• Sarcastr0||

    My positions on what? On whether I hate the Constitution? I'm actually a big fan. Especially of the Bill of Rights. Sometimes I wish we were a parliamentary system, but bicamerality and checks and balances are incredible innovations.

    Except maybe the 3rd, no other rights in the Constitution are absolute. Libel, traffic stops, time/place/manner, Miranda. Are guns privileged above those?
    And what is control? Is mere registration control?

    I'm sure I'm wrong about some stuff. But I think my opinion about what the Constitution means and how it operates is no less reasonable than yours. Well, maybe a bit more reasonable than yours, since you've declared yourself Grand Constitutional Arbiter Above All.

    Have some humility, man.

  • LawDog||

    The remedy would have been "President Sarah Palin." Would YOU mount a challenge???

  • Josh R||

    The law at the time of McCain's birth declared that "Any child hereafter born out of the limits and jurisdiction of the United States, whose father or mother or both at the time of the birth of such child is a citizen of the United States is declared to be a citien of the United States."

    Thus, had his mother given birth at a Panamanian hospital outside the Canal Zone, McCain would have been a citizen at birth. It thus strikes me as absurd that McCain wouldn't be a citizen at birth because he was born in the Canal Zone. In my opinion, Congress's subsequent amending of the law merely recognized that absurdity rather than retroactively changing the statute.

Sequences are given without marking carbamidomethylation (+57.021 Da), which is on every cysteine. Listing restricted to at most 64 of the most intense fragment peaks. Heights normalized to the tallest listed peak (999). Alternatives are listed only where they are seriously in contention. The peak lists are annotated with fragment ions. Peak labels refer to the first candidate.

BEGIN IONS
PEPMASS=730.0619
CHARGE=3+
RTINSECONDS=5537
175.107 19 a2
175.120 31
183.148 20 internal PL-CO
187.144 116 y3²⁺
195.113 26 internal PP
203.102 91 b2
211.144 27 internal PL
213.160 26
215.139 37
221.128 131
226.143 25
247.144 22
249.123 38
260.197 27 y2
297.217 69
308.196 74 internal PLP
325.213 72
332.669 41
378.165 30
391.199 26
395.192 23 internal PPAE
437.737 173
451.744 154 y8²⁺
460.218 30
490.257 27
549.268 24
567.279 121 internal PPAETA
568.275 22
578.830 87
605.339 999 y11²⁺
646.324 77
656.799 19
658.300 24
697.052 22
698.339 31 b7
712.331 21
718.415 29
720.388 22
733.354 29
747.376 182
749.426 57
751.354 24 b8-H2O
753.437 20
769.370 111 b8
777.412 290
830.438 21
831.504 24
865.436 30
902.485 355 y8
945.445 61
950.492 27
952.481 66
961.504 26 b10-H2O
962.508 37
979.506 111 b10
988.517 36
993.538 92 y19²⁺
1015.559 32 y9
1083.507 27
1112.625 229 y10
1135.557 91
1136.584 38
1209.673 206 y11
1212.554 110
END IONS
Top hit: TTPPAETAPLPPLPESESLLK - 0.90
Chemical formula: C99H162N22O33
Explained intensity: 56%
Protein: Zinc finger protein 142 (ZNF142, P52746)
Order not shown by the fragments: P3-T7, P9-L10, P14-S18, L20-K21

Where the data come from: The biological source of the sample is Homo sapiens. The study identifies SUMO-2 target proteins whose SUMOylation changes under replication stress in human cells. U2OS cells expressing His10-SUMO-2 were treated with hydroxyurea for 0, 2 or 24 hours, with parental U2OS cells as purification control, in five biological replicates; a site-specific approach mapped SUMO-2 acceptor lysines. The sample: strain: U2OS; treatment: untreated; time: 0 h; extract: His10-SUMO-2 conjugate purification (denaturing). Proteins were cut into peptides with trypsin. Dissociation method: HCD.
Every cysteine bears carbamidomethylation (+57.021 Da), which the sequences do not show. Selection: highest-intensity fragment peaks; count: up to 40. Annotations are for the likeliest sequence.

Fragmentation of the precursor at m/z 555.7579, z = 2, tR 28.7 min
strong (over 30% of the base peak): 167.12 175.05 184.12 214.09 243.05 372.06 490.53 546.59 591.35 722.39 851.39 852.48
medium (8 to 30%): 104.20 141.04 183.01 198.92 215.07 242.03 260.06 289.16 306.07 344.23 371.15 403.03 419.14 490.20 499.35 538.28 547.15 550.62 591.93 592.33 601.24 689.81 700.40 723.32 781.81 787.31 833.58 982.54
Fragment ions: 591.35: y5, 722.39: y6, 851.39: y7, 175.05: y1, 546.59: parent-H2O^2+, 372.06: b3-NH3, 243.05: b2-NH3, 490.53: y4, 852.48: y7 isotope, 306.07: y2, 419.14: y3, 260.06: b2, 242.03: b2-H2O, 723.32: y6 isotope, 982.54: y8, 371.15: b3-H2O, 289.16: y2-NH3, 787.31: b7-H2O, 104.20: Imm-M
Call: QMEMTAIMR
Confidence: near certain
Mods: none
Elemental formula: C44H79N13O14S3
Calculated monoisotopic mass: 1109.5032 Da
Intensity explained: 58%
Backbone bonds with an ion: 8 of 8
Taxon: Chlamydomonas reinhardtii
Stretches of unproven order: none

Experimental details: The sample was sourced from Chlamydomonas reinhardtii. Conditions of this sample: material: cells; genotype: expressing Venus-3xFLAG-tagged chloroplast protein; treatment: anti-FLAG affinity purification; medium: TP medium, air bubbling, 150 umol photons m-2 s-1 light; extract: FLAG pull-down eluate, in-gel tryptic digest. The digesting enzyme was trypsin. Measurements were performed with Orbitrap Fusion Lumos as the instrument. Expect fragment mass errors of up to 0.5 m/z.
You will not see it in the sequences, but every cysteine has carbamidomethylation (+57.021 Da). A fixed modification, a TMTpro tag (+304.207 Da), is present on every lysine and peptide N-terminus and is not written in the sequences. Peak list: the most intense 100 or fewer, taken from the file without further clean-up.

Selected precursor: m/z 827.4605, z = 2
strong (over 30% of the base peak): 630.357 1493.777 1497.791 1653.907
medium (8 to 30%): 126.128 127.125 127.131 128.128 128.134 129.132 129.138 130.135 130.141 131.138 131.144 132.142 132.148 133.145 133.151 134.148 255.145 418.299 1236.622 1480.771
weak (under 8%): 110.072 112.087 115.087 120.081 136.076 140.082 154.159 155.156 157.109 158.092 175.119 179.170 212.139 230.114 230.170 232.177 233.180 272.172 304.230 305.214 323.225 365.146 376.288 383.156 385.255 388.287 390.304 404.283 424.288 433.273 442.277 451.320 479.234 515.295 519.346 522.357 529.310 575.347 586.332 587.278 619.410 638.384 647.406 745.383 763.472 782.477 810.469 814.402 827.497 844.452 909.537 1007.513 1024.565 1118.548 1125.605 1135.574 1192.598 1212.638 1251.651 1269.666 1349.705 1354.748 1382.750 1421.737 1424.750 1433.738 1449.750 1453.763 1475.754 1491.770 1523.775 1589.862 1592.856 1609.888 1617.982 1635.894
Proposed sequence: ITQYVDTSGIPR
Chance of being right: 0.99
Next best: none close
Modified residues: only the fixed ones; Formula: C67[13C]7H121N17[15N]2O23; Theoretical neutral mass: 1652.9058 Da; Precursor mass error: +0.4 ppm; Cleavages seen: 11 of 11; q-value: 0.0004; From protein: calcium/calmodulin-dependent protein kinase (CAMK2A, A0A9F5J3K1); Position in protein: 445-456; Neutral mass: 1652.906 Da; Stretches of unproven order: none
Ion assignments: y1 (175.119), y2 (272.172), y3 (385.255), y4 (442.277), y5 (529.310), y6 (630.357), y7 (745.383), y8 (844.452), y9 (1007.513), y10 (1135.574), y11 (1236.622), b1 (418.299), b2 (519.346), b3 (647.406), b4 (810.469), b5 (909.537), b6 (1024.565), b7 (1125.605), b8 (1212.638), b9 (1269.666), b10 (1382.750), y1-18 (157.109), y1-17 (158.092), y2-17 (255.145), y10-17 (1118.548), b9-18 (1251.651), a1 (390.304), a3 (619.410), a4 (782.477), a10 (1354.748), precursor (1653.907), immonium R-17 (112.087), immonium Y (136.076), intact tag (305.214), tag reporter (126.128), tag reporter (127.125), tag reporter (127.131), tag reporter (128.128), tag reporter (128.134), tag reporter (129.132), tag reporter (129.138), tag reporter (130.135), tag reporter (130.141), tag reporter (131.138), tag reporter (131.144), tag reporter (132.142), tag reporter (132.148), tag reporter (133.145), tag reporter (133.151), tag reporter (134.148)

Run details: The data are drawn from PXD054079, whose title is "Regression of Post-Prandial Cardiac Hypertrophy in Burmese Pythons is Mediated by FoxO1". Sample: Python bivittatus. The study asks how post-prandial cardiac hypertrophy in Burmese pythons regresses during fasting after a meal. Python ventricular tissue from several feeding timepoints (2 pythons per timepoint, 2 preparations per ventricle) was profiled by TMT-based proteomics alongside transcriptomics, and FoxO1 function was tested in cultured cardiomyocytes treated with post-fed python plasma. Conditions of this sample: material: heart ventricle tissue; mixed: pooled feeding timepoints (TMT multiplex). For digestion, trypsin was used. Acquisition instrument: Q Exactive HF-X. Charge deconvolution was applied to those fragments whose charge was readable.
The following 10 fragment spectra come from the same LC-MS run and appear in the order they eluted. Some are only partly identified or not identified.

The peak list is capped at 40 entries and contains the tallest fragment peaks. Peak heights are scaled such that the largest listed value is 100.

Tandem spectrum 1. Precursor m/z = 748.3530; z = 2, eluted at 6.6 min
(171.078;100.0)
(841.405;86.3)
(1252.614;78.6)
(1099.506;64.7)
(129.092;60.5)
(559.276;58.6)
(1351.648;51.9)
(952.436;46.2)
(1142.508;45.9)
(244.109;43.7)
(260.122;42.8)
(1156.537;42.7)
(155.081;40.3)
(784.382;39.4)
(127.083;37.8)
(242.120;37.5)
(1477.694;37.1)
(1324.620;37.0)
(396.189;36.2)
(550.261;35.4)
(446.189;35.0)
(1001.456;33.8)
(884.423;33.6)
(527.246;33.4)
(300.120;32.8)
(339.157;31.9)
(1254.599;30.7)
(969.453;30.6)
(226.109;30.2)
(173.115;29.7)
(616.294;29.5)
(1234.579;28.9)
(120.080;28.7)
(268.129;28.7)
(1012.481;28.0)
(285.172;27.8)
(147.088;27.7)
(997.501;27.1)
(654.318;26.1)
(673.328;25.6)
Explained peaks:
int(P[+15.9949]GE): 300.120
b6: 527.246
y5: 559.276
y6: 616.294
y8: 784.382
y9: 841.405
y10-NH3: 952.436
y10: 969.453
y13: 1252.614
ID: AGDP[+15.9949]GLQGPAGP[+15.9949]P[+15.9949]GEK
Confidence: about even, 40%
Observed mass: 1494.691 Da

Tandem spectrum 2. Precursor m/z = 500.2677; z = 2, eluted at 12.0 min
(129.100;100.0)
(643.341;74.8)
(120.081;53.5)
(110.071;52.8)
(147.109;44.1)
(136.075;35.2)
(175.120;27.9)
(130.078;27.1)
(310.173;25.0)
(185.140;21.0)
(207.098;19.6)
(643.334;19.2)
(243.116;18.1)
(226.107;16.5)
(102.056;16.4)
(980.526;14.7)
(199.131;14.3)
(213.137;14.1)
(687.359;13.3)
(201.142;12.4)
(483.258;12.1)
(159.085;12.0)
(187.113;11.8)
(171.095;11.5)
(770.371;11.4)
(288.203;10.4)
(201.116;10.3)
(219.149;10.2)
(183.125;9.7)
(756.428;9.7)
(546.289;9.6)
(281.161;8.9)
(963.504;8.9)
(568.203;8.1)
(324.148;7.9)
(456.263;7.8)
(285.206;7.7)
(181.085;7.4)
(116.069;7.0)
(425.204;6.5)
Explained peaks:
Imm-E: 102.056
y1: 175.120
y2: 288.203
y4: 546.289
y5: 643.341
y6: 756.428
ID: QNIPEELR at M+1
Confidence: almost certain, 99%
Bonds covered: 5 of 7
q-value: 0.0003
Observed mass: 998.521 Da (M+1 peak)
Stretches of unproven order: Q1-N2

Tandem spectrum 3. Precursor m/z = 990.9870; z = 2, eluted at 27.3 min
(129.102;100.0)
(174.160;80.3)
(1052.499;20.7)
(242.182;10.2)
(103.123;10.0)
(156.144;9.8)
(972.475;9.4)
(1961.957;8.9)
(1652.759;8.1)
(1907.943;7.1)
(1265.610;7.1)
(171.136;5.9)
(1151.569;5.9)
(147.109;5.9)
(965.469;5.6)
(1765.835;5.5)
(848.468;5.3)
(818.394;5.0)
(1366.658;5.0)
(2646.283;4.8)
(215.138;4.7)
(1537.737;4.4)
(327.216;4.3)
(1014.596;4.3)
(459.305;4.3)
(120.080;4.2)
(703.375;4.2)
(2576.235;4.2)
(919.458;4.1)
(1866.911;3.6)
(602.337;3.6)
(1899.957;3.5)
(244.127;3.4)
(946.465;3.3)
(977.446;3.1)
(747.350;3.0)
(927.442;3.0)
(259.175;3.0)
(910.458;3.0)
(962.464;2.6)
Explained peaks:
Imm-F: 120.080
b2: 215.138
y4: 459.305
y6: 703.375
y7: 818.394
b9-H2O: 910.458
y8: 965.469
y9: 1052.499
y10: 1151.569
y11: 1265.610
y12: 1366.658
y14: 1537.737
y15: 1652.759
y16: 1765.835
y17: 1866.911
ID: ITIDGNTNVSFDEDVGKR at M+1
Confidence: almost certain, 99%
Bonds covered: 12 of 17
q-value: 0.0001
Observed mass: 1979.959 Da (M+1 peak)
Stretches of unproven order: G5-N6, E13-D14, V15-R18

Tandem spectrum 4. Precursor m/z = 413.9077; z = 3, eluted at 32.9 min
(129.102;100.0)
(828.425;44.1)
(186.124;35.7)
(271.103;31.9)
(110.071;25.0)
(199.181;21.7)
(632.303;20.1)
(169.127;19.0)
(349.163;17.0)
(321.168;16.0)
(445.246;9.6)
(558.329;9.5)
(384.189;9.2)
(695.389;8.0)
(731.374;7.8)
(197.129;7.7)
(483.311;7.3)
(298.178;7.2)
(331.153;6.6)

• Sebastian Cremmington||

    If a court actually declared McCain ineligible after winning in 2008 then an amendment would have been passed overnight to make him eligible. The Framers did make mistakes like with the Electoral College but they also had no problem correcting their mistakes

    I think the major candidate most likely ineligible was George Romney who was born in Mexico to parents exiled from America...and a big Reagan backer had no problem saying he was ineligible.

  • ragebot||

    The Electoral College was necessary to ratification of the Constitution; the smaller states would never have joined the Union without it. It's purpose was to prevent more populous states from dominating less populous states. So a state like CA could not swing an election to Hillary as happened in the last election. Mistake or not it was a requirement for the nation to be formed.

  • Joe_JP||

    The Framers at best would apply to things up to the 12th Amendment.

    So, no mistakes other than state immunity (at least in that fashion of the 11A) and the VP (which leaves most of the Electoral College as it was)?

    The McCain hypo might be true though doubtful the Supreme Court (a district judge doing it wouldn't have been in the end of the line) would have.

  • SchillMcGuffin||